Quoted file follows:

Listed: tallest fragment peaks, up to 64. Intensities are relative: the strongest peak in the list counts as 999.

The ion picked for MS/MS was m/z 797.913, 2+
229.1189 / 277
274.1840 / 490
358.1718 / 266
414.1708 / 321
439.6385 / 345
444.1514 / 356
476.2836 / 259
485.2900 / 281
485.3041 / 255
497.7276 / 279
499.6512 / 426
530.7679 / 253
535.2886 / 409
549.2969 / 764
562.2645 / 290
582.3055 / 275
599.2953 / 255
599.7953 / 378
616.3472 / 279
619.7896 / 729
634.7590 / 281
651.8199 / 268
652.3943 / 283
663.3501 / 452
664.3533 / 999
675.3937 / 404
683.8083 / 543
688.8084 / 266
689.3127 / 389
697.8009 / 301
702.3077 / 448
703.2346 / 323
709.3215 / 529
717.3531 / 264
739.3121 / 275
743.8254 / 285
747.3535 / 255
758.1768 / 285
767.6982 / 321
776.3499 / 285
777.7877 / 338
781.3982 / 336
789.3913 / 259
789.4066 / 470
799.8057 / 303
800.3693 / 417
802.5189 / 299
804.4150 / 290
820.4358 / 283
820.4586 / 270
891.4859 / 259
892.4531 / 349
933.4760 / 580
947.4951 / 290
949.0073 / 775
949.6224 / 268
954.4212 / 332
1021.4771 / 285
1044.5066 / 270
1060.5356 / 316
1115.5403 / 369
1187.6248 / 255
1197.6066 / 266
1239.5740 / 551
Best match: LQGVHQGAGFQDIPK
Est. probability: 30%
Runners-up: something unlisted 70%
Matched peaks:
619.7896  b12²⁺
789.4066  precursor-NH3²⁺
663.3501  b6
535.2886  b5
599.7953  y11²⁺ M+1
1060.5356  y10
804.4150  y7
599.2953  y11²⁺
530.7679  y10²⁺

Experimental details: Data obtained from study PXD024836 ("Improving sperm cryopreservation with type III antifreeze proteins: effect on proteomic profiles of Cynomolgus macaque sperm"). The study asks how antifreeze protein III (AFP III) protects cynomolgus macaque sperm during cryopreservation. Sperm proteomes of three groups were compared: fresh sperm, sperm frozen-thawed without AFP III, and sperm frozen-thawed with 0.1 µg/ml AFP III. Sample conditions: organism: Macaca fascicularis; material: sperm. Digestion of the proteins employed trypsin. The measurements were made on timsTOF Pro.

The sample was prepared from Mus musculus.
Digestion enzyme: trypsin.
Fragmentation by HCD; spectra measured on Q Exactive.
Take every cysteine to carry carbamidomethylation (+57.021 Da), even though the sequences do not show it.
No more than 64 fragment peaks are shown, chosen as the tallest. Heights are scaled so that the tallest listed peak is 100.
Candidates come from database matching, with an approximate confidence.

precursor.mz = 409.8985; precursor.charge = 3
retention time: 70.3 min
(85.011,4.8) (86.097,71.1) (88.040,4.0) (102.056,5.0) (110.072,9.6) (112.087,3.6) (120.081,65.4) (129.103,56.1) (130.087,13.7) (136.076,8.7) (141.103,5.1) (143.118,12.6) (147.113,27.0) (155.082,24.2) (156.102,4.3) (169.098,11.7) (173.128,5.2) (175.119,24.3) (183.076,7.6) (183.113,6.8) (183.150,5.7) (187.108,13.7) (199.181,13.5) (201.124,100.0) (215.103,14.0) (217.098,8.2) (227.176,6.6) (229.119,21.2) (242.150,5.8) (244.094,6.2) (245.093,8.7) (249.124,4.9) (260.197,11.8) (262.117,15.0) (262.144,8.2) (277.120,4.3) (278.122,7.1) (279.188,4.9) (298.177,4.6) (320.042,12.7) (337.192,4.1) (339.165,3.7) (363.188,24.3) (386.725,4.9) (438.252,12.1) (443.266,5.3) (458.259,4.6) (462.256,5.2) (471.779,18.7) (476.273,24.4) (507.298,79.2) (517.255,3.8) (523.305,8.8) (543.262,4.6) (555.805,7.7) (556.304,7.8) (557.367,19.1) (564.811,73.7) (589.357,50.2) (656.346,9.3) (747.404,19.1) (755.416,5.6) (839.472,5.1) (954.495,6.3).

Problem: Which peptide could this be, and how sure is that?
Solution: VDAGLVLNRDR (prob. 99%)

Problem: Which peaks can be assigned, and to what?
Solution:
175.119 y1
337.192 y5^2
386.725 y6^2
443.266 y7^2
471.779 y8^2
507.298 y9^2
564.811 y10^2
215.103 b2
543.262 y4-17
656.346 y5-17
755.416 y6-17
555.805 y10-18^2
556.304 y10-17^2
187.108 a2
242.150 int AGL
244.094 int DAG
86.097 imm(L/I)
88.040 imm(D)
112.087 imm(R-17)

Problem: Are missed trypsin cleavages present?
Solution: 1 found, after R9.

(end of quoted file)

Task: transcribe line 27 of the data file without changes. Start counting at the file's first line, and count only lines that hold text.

664.3533 / 999